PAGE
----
Gothtober: Love Jordan Peele’s ‘The Twilight Zone’? Watch these original episodes
Crazy premises and messed-up twists? Check. Creeping sense of anxiety? Check. Striking iconography that reveals itself as a maniacal allegory for cultural tension and social ails? Check and check. Have you checked out the new reimagining of The Twilight Zone from the twisted mind of Jordan Peele yet?
We can see why Jordan Peele is the perfect showrunner for this CBS project. Both Get Out and Us already feel like big-budget, extra-twisted feature-length episodes of The Twilight Zone (with an added dash of racial commentary and modern blood & guts).
Peele’s the perfect figure to to host, produce, and fine-tune this modern reboot. The first two episodes dropped on CBS All Access April 1st and we’ve already sat staring at the wall ever since pondering in existential anguish.
But let’s not forget the original The Twilight Zone, which aired from 1959 to 1964 in its impressive 156-episode run. The groundbreaking sci-fi series from creator Rod Serling is regarded as a cult classic. Many men have tried and failed to reboot this gold standard sci-fi show and failed, so today we’re celebrating to original show and its must-see episodes.
Writer and creator Serling was a true disrupter before Hollywood disruption was even a thing. Known as the “angry young man” of Hollywood early on in his career, MeTV reported he used to battle the major studios “in his quest to loosen the corporate grip of censorship and write freely on controversial topics.”
He continued his outspoken ingenuity when it came to his art, the pinnacle of his genius being The Twilight Zone. Loaded with tales of suspense, sci-fi, and the paranormal, Serling used the narratives to carry socio-political statements on love, war, and prejudice, all the while keeping audiences tuning in week after week with each episode containing a shock twist ending.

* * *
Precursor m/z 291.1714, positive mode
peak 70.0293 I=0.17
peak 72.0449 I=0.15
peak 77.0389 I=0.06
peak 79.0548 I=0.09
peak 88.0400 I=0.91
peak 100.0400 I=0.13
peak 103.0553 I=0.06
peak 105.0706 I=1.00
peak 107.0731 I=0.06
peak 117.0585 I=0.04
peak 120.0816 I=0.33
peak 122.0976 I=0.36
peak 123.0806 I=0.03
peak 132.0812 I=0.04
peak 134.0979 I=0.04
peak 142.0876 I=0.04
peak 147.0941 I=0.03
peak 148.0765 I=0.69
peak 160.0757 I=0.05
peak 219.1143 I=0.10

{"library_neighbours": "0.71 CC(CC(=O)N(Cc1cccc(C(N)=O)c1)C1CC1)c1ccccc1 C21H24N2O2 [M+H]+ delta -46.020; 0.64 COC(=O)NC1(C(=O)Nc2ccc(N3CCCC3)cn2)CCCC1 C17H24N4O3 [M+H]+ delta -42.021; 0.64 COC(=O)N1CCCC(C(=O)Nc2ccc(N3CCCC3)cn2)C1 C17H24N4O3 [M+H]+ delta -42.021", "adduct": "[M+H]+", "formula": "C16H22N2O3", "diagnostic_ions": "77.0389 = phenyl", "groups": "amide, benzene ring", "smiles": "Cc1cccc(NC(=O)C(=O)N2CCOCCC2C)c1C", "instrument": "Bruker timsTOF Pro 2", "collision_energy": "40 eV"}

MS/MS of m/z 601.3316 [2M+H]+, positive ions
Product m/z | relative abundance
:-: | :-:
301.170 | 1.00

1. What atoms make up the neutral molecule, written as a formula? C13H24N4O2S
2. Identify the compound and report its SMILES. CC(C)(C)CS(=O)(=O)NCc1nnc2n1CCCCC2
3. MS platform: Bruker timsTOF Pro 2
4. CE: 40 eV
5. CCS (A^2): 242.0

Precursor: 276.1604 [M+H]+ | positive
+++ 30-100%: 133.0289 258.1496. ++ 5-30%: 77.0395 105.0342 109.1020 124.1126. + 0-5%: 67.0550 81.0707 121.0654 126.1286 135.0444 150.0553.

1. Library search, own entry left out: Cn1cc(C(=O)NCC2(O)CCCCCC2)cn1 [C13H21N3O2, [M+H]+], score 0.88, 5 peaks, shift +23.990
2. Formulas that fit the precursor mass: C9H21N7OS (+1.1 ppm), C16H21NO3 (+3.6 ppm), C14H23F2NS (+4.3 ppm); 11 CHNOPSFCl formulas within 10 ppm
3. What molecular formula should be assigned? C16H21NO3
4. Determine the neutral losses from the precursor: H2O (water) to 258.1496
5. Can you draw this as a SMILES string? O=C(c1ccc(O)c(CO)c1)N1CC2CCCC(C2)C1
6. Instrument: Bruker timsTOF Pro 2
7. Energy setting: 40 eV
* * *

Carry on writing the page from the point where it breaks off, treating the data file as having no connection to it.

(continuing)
The show stood as a foundation for lovers of psychological horror and storytellers of the macabre variety and to this day continues to influence filmmakers and content creators across the world. While there are 156 episodes to choose from, we thought we’d rank the top ten for Twilight Zone newbs who aren’t sure where to start and for lifelong TZ lovers who are in need of a whittled down list to celebrate May 11 the right way.
“You are about to enter another dimension, a dimension not only of sight and sound but of mind. A journey into a wondrous land of imagination. Next stop, the Twilight Zone!”
“Five Characters in Search of an Exit”: S3E14
A homeless man, a clown, a bagpipe player, a ballerina, and an army officer wake up trapped in a room, unable to remember how they got there. Although the ending’s a little sappy (it was a Christmas special, after all), it doesn’t take away from the existential dread suffered by each character, bringing into question the deception of free will.
“The Invaders”: S2E15
Serling took out much of the dialogue and replaced it with pure fear, following the interaction between an elderly woman (Agnes Moorehead) and a group of tiny aliens (or so we think) that invade her solitary farm. This masterpiece is near-silent most of the episode, right the way through to that absolute shocker of an ending!
“It’s a Good Life”: S3E8
In this season three episode based on the same-name short story by Jerome Bixby (The Man from Earth), the quiet town of Peaksville, Ohio is overshadowed by a monster that controls its residents, and that monster is a cute 6-year-old boy (Billy Mumy).